Government to permit final disposal of spent nuclear fuel at Forsmark
The Government has today decided to permit the final disposal of spent nuclear fuel at Forsmark in Östhammar Municipality. The Government has also decided to permit construction of the encapsulation plant that is needed to handle the spent nuclear fuel in Oskarshamn Municipality.
“Sweden and Finland are the first countries in the world to take responsibility for nuclear waste. This will be a secure spent fuel repository that will provide safety for both the environment and people. In addition, it provides long-term conditions for the Swedish electricity supply and Swedish jobs,” says Minister for Climate and the Environment Annika Strandhäll.
The Swedish Nuclear Fuel and Waste Management Company (SKB) applied under the Swedish Environmental Code and the Nuclear Activities Act for a permit for a cohesive system for the final disposal of spent nuclear fuel. The Government considers that the applications meet the requirements of the Swedish Environmental Code and the Nuclear Activities Act and therefore permits the construction of the encapsulation plant and the spent fuel repository.
“The technology and the capacity are available. It is irresponsible to leave nuclear waste in water tanks year after year without taking a decision. We must not pass on this responsibility to our children and grandchildren. Our generation must take responsibility for our waste. This is why the Government is permitting the next step in the review process. Everyone can feel confident that the process will continue through the land and environmental court as will the step-by-step review under the responsibility of the Swedish Radiation Safety Authority,” says Ms Strandhäll.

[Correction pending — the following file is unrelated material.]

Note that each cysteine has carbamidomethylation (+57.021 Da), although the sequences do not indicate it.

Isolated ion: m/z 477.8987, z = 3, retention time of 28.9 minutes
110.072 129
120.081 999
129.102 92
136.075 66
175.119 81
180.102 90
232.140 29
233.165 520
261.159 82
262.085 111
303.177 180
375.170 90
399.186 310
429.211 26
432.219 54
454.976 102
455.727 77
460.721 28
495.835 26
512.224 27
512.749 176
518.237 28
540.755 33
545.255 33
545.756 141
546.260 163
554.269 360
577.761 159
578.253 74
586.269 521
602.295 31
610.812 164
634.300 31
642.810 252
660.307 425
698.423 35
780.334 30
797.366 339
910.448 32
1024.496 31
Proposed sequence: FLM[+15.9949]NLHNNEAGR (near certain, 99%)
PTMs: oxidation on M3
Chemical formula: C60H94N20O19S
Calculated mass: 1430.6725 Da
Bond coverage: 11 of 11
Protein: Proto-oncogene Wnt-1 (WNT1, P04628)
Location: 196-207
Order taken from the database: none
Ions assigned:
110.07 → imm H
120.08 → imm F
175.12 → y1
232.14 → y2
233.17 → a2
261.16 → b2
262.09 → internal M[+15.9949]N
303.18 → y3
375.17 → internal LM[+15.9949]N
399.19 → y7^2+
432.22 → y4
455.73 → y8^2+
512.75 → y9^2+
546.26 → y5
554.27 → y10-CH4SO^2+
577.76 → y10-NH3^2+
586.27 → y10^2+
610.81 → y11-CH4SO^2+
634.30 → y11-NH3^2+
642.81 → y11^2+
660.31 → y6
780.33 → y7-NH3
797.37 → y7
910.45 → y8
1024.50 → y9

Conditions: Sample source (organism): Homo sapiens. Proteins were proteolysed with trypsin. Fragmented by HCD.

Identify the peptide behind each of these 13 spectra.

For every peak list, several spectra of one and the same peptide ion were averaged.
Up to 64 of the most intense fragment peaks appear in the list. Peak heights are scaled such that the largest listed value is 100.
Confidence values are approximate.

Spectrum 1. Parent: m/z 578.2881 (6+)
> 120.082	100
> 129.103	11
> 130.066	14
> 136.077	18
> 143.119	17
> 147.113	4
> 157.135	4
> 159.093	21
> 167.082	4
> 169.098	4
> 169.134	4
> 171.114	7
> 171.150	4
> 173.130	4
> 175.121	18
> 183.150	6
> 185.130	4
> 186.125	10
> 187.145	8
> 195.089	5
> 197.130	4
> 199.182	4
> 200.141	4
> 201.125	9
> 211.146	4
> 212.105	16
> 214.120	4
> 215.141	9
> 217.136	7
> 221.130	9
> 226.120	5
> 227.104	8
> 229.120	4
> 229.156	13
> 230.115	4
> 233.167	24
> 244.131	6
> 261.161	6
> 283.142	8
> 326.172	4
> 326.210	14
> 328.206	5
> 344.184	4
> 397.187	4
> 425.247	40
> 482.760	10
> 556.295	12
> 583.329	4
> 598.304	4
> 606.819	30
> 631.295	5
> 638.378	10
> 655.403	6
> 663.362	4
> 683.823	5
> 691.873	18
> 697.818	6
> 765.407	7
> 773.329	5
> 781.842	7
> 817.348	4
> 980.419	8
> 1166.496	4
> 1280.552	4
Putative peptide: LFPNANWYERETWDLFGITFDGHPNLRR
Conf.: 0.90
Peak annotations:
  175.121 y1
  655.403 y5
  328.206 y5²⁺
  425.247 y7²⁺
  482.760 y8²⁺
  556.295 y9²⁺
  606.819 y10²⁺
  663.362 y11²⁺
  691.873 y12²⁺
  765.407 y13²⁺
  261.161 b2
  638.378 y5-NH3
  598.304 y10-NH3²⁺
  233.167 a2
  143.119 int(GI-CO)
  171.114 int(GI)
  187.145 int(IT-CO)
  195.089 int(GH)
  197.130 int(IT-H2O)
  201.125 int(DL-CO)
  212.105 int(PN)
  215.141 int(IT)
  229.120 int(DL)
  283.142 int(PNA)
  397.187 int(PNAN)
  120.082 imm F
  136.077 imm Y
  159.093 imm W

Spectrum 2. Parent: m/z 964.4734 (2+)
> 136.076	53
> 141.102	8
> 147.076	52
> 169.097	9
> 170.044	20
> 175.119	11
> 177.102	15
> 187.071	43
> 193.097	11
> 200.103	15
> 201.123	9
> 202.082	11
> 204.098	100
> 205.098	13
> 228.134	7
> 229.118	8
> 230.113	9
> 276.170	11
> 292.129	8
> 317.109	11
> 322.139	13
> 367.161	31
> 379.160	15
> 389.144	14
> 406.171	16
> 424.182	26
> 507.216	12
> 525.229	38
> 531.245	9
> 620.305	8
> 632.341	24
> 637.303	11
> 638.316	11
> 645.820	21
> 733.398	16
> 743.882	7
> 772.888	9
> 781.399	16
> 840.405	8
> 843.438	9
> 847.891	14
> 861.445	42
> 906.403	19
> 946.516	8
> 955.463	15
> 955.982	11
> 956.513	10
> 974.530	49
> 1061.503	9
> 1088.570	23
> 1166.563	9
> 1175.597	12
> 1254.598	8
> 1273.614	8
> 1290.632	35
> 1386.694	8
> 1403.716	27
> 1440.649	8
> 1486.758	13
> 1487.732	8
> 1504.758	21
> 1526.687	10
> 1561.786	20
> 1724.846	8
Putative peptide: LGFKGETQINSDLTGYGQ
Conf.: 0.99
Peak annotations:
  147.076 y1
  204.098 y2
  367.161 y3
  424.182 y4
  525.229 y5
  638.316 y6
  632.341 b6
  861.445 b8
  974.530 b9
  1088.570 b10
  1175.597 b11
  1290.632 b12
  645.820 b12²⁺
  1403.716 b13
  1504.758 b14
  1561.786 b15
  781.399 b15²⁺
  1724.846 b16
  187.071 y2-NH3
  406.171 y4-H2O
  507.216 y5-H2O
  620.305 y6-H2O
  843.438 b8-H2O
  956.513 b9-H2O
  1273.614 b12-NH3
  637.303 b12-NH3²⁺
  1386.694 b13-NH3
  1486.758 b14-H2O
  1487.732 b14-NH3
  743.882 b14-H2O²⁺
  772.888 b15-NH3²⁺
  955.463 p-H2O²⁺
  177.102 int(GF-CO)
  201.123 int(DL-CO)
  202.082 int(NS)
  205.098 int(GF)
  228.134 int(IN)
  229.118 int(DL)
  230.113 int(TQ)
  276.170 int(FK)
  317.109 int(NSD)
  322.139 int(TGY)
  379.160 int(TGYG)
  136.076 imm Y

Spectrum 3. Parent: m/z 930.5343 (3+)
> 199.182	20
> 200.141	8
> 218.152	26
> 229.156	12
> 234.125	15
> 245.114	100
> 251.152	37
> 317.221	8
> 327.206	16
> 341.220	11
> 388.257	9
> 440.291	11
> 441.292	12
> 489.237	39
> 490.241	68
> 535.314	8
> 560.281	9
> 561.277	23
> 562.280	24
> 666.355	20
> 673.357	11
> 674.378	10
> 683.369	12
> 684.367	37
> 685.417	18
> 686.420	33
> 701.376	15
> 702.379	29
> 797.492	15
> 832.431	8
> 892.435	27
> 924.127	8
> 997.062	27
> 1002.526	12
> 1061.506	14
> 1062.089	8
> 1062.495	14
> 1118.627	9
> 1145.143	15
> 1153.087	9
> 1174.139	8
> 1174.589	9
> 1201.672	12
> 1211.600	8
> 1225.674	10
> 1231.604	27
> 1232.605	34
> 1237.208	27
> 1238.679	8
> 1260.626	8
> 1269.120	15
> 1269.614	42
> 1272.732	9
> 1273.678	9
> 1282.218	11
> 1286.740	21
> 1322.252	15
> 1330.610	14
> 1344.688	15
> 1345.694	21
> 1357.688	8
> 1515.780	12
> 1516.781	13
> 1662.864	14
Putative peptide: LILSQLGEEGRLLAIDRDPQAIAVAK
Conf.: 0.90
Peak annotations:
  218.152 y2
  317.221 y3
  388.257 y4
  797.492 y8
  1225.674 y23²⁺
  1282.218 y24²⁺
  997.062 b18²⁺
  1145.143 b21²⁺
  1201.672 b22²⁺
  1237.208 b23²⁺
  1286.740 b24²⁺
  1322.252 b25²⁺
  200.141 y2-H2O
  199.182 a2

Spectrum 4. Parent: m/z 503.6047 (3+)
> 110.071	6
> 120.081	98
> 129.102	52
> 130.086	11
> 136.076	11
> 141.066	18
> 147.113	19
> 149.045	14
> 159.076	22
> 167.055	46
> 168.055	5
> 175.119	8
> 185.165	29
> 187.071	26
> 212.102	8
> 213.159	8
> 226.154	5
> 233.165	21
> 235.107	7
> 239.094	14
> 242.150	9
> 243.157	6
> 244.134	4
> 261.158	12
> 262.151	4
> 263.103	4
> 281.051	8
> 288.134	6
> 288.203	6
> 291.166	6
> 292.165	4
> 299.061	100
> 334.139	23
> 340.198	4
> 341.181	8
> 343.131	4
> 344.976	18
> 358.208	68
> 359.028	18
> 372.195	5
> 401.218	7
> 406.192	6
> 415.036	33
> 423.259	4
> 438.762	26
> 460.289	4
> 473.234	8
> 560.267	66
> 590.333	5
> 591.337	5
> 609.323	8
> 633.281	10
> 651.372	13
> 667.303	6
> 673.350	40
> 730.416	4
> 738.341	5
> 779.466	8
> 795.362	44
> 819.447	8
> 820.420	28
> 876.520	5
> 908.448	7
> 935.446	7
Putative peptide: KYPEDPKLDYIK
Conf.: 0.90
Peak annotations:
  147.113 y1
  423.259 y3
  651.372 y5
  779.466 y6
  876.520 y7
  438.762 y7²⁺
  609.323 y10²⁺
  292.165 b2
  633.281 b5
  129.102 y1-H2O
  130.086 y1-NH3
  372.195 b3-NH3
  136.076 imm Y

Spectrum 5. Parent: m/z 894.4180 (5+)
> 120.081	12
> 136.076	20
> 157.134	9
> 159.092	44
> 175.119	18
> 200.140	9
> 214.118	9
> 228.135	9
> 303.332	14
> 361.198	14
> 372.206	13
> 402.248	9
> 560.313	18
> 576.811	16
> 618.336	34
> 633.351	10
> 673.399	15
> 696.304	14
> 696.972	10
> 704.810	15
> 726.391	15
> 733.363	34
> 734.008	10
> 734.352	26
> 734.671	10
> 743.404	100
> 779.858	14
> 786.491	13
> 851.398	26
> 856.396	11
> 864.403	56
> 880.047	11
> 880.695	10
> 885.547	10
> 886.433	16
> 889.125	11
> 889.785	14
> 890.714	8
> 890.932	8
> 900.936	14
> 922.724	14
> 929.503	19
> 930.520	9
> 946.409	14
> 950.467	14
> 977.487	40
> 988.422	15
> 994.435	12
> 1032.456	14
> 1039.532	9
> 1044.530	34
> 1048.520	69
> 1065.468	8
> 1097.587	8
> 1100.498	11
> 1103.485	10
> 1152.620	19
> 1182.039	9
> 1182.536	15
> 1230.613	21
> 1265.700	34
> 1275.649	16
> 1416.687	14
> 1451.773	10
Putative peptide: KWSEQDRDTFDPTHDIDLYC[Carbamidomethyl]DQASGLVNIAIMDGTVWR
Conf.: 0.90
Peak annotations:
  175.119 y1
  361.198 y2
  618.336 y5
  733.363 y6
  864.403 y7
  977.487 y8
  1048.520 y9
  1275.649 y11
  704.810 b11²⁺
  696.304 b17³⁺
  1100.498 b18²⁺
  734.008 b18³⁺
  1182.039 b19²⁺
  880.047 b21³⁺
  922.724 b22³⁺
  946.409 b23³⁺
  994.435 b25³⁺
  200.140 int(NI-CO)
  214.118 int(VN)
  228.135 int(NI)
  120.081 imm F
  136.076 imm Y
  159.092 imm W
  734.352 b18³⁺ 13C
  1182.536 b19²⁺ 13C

The method used, KBS-3, relies on a combination of three barriers – the copper canisters, the Bentonite clay around them and the bedrock itself – to protect people and the environment from harmful radiation. The Government supports the expert assessment of the Swedish Radiation Safety Authority that this is the best possible technology for final disposal and that the tripple barrier method is safe and meets the requirements of the legislation, even over a very long time perspective.
“Final disposal has been thoroughly investigated and in preparation for a long time. Research has been going on since the 1970s. The courts and the Swedish Radiation Safety Authority reviewed the application between 2011 and 2018, when the matter was handed over to the Government. Thanks to extensive research, preparation and safe technology, the Government has now been able to make this decision. The process is continuing and the method is being refined with further research and development,” says Ms Strandhäll.
In accordance with the Swedish Environmental Code, the Government is now handing over the case to the Land and Environmental court at Nacka District Court, which will issue a permit and stipulate detailed conditions for the operation. With the Government’s decision, SKB has received a permit under the Nuclear Activities Act. The decision is conditional on the Swedish Radiation Safety Authority conducting a continued step-by-step review, in which future research and technology development will be part of the continued process.